Editorial | Put technology into crime-fighting
Every day there are incidents which remind us of how dangerous it is to live in parts of Jamaica these days. Kidnappings and murders help to create mayhem in the society. The regularity with which these horrific crimes are happening in urban and rural areas has naturally turned the spotlight on the police – particularly their intelligence-gathering capabilities, their mobility and their application of technology.
Even though crime has become so commonplace that outrage has become muted, we must recall two recent cases. An eight-year-old, in traversing a lonely path, disappeared at mid-afternoon on her way home from school. Her body was found discarded among debris five days later in the Sterling Castle community where she lived.
Then a man went missing mid-afternoon on Good Friday after he left Mandeville en route to Kingston, and after a security alert, his car was located in the bushes of Clarendon. There was, however, no sign of the man. Six days later, his decomposing body was found a mere 300 metres from where his car was originally spotted.
These two incidents happening within a week or so of each other speak volumes about how the police carry out their work. We acknowledge that the police need resources to be effective and efficient in their jobs. We also acknowledge that the job of policing this county gets harder every day because the country seems to be overrun by criminals.
The excuse about lack of funds to equip the police is unacceptable. The Government always finds money to do the things it wants to do.
Let’s think for a moment about the resources the police could have used to assist them in unravelling these two crimes mentioned above. Would drone technology have given the police a better ability to fully comb both crime scenes? The value of eyes from above cannot be underestimated. Many security forces which face rising crime are employing drone technology to help them patrol areas which are difficult to access. The new generation of technology, which includes drones, provides the police with vital information about crimes as they unfold and helps them to better repel criminals and protect members of the public.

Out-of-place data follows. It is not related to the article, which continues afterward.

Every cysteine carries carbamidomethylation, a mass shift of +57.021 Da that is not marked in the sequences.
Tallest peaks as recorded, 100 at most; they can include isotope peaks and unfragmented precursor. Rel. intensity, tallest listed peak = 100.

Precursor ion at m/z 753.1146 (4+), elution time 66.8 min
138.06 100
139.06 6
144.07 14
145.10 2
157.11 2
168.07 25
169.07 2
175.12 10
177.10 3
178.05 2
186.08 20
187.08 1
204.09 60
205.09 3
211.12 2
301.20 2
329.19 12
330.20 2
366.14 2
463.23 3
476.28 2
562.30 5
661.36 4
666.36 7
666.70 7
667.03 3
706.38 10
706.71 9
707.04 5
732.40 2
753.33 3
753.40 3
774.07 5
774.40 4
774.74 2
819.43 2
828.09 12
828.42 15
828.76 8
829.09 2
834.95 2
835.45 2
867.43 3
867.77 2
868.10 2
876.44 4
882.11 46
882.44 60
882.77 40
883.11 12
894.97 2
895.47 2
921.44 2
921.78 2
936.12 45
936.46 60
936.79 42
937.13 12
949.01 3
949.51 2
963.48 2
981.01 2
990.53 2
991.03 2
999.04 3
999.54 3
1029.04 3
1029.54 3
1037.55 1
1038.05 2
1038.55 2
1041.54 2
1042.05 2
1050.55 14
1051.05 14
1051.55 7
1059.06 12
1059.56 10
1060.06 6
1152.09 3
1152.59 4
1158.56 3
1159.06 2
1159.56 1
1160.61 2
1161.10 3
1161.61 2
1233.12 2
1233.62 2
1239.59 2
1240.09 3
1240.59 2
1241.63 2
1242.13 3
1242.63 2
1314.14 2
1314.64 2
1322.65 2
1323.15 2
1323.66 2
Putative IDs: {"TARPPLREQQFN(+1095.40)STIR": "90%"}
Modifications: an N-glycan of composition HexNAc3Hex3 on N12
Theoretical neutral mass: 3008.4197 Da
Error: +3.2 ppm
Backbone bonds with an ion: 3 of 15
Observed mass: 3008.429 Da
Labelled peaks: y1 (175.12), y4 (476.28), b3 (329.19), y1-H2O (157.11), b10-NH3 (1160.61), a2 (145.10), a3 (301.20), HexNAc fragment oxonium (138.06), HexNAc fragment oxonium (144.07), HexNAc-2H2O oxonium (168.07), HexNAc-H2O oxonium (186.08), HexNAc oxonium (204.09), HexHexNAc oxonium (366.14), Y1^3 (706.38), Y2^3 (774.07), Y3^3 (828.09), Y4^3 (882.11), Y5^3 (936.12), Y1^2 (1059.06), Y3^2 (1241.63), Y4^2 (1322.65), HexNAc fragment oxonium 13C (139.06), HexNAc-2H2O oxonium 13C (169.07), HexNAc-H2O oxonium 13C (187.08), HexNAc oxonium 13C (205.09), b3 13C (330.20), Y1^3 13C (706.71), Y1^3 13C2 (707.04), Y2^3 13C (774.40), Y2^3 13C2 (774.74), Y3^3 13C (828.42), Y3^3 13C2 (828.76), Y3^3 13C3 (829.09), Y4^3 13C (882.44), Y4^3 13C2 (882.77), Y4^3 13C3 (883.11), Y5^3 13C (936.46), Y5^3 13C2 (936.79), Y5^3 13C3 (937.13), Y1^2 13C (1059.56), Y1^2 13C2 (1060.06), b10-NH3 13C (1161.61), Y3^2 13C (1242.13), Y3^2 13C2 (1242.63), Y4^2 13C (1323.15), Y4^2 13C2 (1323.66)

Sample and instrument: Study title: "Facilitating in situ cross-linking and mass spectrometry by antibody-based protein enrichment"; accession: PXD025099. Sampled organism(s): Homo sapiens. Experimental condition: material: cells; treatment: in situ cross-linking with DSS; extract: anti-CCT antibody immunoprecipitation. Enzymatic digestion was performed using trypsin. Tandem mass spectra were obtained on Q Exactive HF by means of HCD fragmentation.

And what about the use of search dogs? The Jamaica Constabulary Force is known to have sniffer dogs for detecting narcotics, although we rarely see them on duty these days. Police forces all over the world use dogs to help them apprehend criminals.
We are aware that many of the police stations, especially in rural areas, are not equipped with motor vehicles. We also know that there are dozens of motorcycles which have been abandoned at police stations in Westmoreland, for example, and cannot understand why there is no attempt to use these motorcycles to help in fighting crime.
A comprehensive approach to crime-fighting demands that we use every available resource to get the desired results. From body cameras to robotics and GPS, technology for detecting crime is improving every day. The cost of acquiring this technology is also getting cheaper, and the mechanisms are smaller and more portable.
Law-abiding Jamaicans and the most vulnerable people who are targets of criminals want to see the Government put more resources into crime-fighting and the criminal justice system. The people have a big stake in seeing that the appropriate technology is applied to policing. The consequences for the society will be dire if this investment is not made.